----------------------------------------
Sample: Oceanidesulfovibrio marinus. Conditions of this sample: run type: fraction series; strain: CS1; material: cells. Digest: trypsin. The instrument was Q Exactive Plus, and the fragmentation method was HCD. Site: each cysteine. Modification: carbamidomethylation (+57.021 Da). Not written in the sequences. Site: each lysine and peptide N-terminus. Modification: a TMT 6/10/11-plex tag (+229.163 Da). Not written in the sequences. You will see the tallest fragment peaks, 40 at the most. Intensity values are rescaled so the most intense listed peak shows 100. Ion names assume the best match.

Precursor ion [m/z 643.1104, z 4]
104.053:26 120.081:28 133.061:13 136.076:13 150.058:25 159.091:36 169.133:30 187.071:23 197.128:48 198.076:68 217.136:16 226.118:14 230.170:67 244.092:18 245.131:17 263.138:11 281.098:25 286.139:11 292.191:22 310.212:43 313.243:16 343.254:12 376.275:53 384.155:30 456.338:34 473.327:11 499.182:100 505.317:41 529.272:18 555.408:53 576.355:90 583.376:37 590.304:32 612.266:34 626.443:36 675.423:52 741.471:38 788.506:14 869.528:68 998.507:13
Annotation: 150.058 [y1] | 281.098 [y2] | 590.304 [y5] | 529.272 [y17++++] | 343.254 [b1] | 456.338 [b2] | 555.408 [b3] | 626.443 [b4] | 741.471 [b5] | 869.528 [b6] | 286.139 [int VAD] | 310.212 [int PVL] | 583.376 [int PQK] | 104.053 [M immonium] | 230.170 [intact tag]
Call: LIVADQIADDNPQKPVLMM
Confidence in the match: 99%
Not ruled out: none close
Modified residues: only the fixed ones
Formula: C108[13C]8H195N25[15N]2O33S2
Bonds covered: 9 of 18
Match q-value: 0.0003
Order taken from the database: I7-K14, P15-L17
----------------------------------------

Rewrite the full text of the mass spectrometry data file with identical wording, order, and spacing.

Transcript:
Sample: Oceanidesulfovibrio marinus. Conditions of this sample: run type: fraction series; strain: CS1; material: cells. Digest: trypsin. The instrument was Q Exactive Plus, and the fragmentation method was HCD. Site: each cysteine. Modification: carbamidomethylation (+57.021 Da). Not written in the sequences. Site: each lysine and peptide N-terminus. Modification: a TMT 6/10/11-plex tag (+229.163 Da). Not written in the sequences. You will see the tallest fragment peaks, 40 at the most. Intensity values are rescaled so the most intense listed peak shows 100. Ion names assume the best match.

Precursor ion [m/z 643.1104, z 4]
104.053:26 120.081:28 133.061:13 136.076:13 150.058:25 159.091:36 169.133:30 187.071:23 197.128:48 198.076:68 217.136:16 226.118:14 230.170:67 244.092:18 245.131:17 263.138:11 281.098:25 286.139:11 292.191:22 310.212:43 313.243:16 343.254:12 376.275:53 384.155:30 456.338:34 473.327:11 499.182:100 505.317:41 529.272:18 555.408:53 576.355:90 583.376:37 590.304:32 612.266:34 626.443:36 675.423:52 741.471:38 788.506:14 869.528:68 998.507:13
Annotation: 150.058 [y1] | 281.098 [y2] | 590.304 [y5] | 529.272 [y17++++] | 343.254 [b1] | 456.338 [b2] | 555.408 [b3] | 626.443 [b4] | 741.471 [b5] | 869.528 [b6] | 286.139 [int VAD] | 310.212 [int PVL] | 583.376 [int PQK] | 104.053 [M immonium] | 230.170 [intact tag]
Call: LIVADQIADDNPQKPVLMM
Confidence in the match: 99%
Not ruled out: none close
Modified residues: only the fixed ones
Formula: C108[13C]8H195N25[15N]2O33S2
Bonds covered: 9 of 18
Match q-value: 0.0003
Order taken from the database: I7-K14, P15-L17